Vocational high schools have been criticized for failing to keep up with the skills needed in the Egyptian economy, leaving many graduates with bleak employment prospects. But one school with foreign roots, Don Bosco Cairo, appears to be bucking those trends. Most of its students can find jobs as soon as they graduate, managers and former students say.
Ali al-Badri, a 24-year-old sprinkler welder, graduated from the school in 2009 in a class of about 60. “All my fellow students and I were able to find work once we graduated from the institute,” he said. “We were very well qualified in a field required by the labor market.”
Don Bosco Cairo is an Italian technical institute that receives funding from the Italian government and is affiliated with Egypt’s Ministry of Education. Although it charges tuition, its total funding just matches its costs—it does not make a profit. The institute’s headquarters are located on a campus of about three acres in the Rawd el-Farag District north of the city. The Institute also has a branch in Alexandria.
About 700 students are studying at the two campuses this year in two main fields, electricity and mechanics, with a number of subdivisions under each. Students can train in technical specialties like manual or digital controlled lathes, air conditioning, oil-pipeline welding, and automotive mechanics.
Students can enroll at the institute after finishing ninth grade for a three-year program: If they add two more years then they receive a formal diploma. The students are then certified by Egypt’s and Italy’s ministries of education to get a certification in both Arabic and Italian.
The institute also offers training courses for more than 3,000 engineering students annually.
“The Institute is very popular because of the quality of our curricula, which depend mainly on hands-on training and the role of the institute in securing jobs for all its students after graduation,” said Sabri Bakhit, the institute’s director
The institute has a Graduate Management Office that links alumni with companies and factories with job openings.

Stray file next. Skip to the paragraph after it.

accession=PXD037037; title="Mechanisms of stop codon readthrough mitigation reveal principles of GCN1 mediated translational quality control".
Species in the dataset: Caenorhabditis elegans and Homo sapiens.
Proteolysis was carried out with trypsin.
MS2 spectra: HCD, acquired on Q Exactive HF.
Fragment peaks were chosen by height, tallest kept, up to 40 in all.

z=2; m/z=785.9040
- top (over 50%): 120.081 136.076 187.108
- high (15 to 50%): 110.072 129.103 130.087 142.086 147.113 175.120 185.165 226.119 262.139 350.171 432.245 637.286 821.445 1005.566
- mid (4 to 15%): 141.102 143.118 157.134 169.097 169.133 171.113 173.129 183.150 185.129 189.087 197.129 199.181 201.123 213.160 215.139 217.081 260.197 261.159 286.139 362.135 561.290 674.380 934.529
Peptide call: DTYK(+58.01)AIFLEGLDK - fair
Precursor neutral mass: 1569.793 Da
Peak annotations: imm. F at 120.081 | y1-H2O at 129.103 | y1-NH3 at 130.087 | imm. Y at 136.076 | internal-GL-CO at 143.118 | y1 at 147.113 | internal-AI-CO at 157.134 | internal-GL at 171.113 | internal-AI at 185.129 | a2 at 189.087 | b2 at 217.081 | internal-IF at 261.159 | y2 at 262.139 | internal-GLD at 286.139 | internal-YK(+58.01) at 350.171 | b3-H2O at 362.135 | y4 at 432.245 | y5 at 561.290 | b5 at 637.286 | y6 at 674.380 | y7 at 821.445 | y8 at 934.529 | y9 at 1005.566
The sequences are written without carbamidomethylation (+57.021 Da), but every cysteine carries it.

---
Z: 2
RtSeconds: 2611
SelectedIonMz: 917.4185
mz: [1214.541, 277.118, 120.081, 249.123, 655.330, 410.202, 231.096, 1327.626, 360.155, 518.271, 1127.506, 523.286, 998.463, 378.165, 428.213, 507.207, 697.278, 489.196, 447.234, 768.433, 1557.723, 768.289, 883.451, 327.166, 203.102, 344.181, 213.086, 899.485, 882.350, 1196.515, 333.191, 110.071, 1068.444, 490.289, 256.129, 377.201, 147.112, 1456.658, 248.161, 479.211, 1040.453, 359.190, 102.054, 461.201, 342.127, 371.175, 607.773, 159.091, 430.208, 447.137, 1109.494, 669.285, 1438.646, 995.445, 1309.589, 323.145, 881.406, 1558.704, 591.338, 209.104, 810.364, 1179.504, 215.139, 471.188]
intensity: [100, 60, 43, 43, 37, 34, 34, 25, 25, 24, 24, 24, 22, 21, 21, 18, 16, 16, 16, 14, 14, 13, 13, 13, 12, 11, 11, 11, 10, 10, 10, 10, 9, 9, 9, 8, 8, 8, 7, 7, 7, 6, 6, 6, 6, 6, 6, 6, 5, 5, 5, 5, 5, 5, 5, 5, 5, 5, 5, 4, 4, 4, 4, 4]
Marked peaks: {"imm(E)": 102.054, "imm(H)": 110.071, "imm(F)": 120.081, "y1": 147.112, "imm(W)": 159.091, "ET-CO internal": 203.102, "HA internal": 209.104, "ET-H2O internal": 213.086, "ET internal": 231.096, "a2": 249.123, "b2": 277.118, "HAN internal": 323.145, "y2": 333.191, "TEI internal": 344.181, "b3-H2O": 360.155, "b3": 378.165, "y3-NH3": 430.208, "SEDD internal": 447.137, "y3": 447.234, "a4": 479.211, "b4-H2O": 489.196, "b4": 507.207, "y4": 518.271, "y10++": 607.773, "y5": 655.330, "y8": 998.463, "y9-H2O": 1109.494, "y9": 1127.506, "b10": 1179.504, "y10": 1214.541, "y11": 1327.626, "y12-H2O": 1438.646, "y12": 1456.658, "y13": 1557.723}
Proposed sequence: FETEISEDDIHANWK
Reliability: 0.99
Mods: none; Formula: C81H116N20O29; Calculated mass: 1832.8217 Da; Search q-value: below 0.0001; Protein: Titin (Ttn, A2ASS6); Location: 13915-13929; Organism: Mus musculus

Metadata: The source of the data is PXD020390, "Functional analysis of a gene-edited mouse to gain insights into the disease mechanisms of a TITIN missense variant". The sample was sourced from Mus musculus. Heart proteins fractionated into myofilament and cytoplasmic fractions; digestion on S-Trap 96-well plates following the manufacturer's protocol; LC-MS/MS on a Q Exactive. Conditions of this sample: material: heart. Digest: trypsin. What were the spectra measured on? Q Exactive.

“We cannot meet all the demands of companies and factories because our graduates are few in number compared to the labor market’s needs,” said Majid George, director of liberal studies at the institute.
Egypt’s regular vocational-education system educates more than half of the country’s secondary-school students, but critics say the system hasn’t kept up with industry needs and lacks the equipment and faculty needed to teach skills at a high standard. (See a related article, “Egyptian Vocational Education Largely Fails the Country’s Youth.”)
Bakhit said the Don Bosco Institute pays great attention to updating its curriculum and equipment to train its students for the latest work-force needs. “Our students study the use of solar energy to generate electricity—something that is not found in other technical schools,” he said.
Although nothing in the institute’s by-laws prevents the enrollment of female students, all of its students and graduates so far are men only. “The institute’s specialties seem very masculine to Egyptian society, so no female student has ever attended our institute,” said Bakhit.
But study at the institute is not a practical option for many young Egyptians, especially because Italian is the language of instruction. To help students master the language, the Institute offers intensive courses. But the cost of the courses and study at the institute, ranging from 5,000 to 6,000 Egyptian pounds per year ($280 to $340), is regarded as expensive by many potential students.
Others are willing to give the institute a try. “The study costs are expensive, but the payback is worth it,” said Mohammed Sa’eed Hafez, an electrical technician at Suez Cement Company who graduated from the institute in 2014. “We pay nothing for private tutors and we can soon find work after graduation.” (At many higher-education institutions, students have to hire private tutors to be able to pass their exams.)
The institute’s model is difficult to duplicate though, policymakers say. “The Don Bosco Institute’s experience is a successful one, but implementing its model in Egyptian schools is not easy,” said Kamal Mougheeth, an expert at the National Center for Educational Research, a government institution.
“This type of education requires good funding to provide the necessary equipment for practical training and adequate wages for teachers,” said Mougheeth. “The Italian institute, though affiliated with Egypt’s Ministry of Education, is funded by Italy, which makes it possible to provide real machines in the workshops and laboratories for training, and pay the teachers good salaries. This ensures a quality education, unlike other public vocational education schools.”
A public-school teacher receives about 1,500 Egyptian Pounds ($85) monthly, according to Mougheeth. A vocational-education teacher who is also an independent craftsman can earn the same amount of money for two visits to repair a machine, Mougheeth said. “So, the teacher will not be commited to his teaching and will miss classes to attend to his own work,” he added. “This is certainly reflected in the education students are getting at the school.”